After 5 seconds: 2,464 μMhos

After 15 seconds: 2,156 μMhos

After 90 seconds: 704 μMhos

After 150 seconds: 554 μMhos

After 270 seconds: 343 μMhos

After 360 seconds: 220 μMhos

After 480 seconds: 189 μMhos (final value)

(g) 70% strength by weight waste sulphuric acid:nitrobenzene=3:7.

Temperature 23 C.

After 5 seconds: 1,584 μMhos

After 15 seconds: 616 μMhos

After 60 seconds: 422 μMhos

After 120 seconds: 361 μMhos

After 180 seconds: 326 μMhos (final value)

(h) 70% strength by weight waste sulphuric acid: nitrobenzene=1:4.

Temperature 23 C.

After 5 seconds: 880 μMhos

After 15 seconds: 282 μMhos

After 30 seconds: 194 μMhos

After 60 seconds: 158 μMhos

After 90 seconds: 132 μMhos (final value)

(i) 40% strength by weight phosphoric acid:nitrobenzene=2:3.

Temperature 23 C.

After 5 seconds: 2,904 μMhos

After 15 seconds: 1,584 μMhos

After 30 seconds: 968 μMhos

After 60 seconds: 739 μMhos

After 150 seconds: 642 μMhos

After 300 seconds: 572 μMhos

After 360 seconds: 554 μMhos (final value)

(j) 60% strength by weight phosphoric acid:nitrobenzl=2:3.

Temperature 23 C.

After 5 seconds: 4,200 μMhos

After 15 seconds: 968 μMhos

After 30 seconds: 598 μMhos

After 60 seconds: 519 μMhos

After 120 seconds: 431 μMhos

After 180 seconds: 396 μMhos (final value)

(k) 40% strength by weight phosphoric acid:2-ethylhexanol=2:3.

Temperature 23 C.

After 5 seconds: 1,144 μMhos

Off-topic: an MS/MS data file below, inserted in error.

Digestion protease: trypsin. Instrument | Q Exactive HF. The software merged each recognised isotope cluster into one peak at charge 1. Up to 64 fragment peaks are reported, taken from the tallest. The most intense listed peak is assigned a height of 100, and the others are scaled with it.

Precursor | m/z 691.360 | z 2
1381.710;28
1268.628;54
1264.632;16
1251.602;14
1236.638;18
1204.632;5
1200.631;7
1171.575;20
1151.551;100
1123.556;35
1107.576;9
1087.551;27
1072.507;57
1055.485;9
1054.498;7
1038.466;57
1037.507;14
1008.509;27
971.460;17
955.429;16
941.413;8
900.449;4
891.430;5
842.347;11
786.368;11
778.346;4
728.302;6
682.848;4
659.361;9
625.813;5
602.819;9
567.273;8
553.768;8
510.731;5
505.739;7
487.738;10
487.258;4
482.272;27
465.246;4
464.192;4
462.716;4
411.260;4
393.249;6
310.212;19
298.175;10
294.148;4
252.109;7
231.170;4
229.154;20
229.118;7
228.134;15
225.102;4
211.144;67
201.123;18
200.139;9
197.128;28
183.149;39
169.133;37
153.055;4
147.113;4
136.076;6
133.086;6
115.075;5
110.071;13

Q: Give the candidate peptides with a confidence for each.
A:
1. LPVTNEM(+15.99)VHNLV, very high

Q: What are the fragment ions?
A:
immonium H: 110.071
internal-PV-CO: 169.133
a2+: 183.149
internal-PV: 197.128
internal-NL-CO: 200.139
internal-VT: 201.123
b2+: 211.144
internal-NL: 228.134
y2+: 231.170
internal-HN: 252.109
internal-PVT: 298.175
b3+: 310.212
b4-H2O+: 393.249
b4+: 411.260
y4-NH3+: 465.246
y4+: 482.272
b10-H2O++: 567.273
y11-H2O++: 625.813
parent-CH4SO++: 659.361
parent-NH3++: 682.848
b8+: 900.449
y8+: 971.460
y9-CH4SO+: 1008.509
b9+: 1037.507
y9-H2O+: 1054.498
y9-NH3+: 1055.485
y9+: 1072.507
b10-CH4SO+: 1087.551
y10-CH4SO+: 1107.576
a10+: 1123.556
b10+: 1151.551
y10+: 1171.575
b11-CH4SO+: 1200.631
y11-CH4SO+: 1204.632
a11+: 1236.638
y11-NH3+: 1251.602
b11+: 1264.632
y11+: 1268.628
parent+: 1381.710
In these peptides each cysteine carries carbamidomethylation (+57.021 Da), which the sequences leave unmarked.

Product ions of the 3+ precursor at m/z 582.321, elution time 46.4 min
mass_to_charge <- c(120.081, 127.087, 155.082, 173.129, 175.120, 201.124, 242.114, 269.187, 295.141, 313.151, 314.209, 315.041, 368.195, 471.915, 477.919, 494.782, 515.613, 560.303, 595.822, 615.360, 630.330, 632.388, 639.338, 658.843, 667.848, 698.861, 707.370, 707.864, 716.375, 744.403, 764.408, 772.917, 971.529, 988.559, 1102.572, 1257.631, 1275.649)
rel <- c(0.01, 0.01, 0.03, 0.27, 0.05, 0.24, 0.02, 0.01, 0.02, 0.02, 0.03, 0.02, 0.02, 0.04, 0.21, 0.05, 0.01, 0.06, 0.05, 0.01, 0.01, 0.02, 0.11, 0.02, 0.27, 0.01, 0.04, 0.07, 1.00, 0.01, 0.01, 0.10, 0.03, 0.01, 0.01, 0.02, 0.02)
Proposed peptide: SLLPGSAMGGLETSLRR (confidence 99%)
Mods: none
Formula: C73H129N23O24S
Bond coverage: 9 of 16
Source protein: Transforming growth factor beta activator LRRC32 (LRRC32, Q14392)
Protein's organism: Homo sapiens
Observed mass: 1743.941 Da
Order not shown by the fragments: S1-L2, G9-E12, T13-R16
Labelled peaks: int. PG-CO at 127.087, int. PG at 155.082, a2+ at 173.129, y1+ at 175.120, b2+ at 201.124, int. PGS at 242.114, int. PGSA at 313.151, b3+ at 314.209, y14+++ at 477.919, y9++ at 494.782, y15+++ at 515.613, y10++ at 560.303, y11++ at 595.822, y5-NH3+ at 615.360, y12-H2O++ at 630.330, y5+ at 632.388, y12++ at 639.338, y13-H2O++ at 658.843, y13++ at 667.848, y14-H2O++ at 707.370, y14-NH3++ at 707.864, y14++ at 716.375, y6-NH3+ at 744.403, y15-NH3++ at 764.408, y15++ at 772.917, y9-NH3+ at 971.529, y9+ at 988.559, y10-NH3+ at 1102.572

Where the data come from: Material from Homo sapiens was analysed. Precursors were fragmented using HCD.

After 15 seconds: 1,056 μMhos

After 30 seconds: 704 μMhos (final value)

(1) 10% strength by weight sodium hydroxide solution: 2-ethylhexanol=2:3.

Additive: "Brillant" emulsifier.

Temperature 23 C.

After 5 seconds: 1,816 μMhos

After 15 seconds: 1,144 μMhos

After 30 seconds: 704 μMhos

After 60 seconds: 176 μMhos

After 180 seconds: 106 μMhos

After 300 seconds: 70 μMhos (final value)

Patent Citations
Cited PatentFiling datePublication dateApplicantTitle
US3304251 *Mar 14, 1962Feb 14, 1967Exxon Research Engineering CoSeparation of wax from an oil dispersion using a non-uniform electric field
US3412002 *Sep 22, 1964Nov 19, 1968Texaco IncApparatus and method for electrophoretic breaking of emulsions
US4098673 *May 10, 1977Jul 4, 1978Hudson Pulp & Paper Corp.Agglomeration
Referenced by
Citing PatentFiling datePublication dateApplicantTitle
US4773984 *Feb 2, 1987Sep 27, 1988Life Technologies, Inc.Ad-justable, self-locking supports; separation of dna or rna fragments
US4830725 *Aug 4, 1987May 16, 1989Life Technologies, Inc.Electrophoresis apparatus
US7326816Jan 30, 2007Feb 5, 2008Bayer Materialscience AgBenzene is nitrated with acid to form nitrobenzene; purified using an acidic wash, an alkaline wash, a neutral wash, subjecting a dispersion formed in the neutral wash to electrophoresis to separate water and benzene from the nitrobenzene and recover purified nitrobenzene
CN101012169BFeb 2, 2007Jan 11, 2012拜尔材料科学股份公司Method for manufacturing nitrobenzole
Classifications
U.S. Classification204/450, 204/573
International ClassificationC02F1/469, B01D17/06
Cooperative ClassificationB01D17/06, C02F1/4696
European ClassificationC02F1/469F, B01D17/06